Attempted suicides at varsities show many students battle with depression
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These alarming statistics indicate that students need support in dealing with stress and anxiety.
Vega managing director Shevon Lurie said this showed that students were in dire need of support.
Lurie said higher education institutions should place greater emphasis on mental health and wellness, adding that a full-time social worker or counsellor was a must on every campus.
“Students carry incredibly heavy loads of stress and unrealistic expectations on their shoulders, especially during exam time. Those loads only get heavier as they progress through their studies, and feelings of anxiety about their career and future start to creep in,” said Lurie.
Suicide has been identified as the second-highest killer of young people in universities. Last October, at least two University of Johannesburg students committed suicide. In the same month, a Wits University student jumped off a Braamfontein building to his death.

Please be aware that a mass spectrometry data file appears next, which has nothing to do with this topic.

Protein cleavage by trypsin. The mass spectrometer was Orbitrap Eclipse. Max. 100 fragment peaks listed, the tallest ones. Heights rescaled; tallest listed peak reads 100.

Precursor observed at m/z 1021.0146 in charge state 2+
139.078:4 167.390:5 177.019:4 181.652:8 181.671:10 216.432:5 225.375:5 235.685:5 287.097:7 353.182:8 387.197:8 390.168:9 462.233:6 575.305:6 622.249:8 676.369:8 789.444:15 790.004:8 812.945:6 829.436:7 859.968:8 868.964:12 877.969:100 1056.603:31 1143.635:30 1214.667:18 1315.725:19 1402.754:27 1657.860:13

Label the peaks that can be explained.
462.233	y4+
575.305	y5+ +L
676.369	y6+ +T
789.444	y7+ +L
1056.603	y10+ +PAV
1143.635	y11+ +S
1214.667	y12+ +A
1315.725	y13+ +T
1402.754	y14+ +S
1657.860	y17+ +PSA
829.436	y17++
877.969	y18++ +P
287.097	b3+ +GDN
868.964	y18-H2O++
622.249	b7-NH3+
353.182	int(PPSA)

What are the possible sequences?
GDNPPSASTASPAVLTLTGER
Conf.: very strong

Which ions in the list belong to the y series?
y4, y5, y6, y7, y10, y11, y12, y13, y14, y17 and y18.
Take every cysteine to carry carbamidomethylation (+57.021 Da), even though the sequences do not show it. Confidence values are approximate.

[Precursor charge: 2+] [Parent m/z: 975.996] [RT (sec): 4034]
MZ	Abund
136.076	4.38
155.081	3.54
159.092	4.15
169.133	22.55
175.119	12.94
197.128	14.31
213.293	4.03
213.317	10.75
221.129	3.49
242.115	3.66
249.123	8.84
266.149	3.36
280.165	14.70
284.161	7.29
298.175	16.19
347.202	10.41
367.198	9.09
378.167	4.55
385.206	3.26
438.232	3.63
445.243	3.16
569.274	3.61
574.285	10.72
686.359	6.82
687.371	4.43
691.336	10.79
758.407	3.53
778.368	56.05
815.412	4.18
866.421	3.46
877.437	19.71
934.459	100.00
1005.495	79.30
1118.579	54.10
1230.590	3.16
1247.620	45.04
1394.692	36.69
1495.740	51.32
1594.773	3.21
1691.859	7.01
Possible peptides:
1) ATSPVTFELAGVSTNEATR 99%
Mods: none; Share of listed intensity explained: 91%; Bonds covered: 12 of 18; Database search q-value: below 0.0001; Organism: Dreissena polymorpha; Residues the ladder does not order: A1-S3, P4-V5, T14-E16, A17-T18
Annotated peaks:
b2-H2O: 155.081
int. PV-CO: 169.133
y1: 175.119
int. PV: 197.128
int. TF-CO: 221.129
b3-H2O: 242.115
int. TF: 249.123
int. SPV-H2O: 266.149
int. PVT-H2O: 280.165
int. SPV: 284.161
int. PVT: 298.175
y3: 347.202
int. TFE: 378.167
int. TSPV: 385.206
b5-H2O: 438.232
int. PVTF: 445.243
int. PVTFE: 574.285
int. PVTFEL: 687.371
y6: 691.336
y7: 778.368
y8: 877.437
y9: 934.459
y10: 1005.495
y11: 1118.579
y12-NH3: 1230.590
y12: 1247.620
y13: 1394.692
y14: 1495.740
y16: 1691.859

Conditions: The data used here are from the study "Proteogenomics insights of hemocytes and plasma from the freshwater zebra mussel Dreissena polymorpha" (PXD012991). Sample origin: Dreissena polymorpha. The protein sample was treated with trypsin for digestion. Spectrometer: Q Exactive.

There were also about 23 attempted suicides at the University of Pretoria.
“I think that the stress of living in such a digitally-driven world needs to be countered by humanness,” said Leigh Haselau, campus wellness navigator at Vega.
“Our goal is to create a culture of acceptance and non-judgement on campus so that students and staff feel comfortable to seek out counselling and support.
“In any higher education institution, the biggest priority should be helping students to find their purpose in the world. That entails building initiatives into the curriculum that encourage students to engage with the issues that face the world, so one day they can have a meaningful impact and bring positive change to their fields,” said Lurie.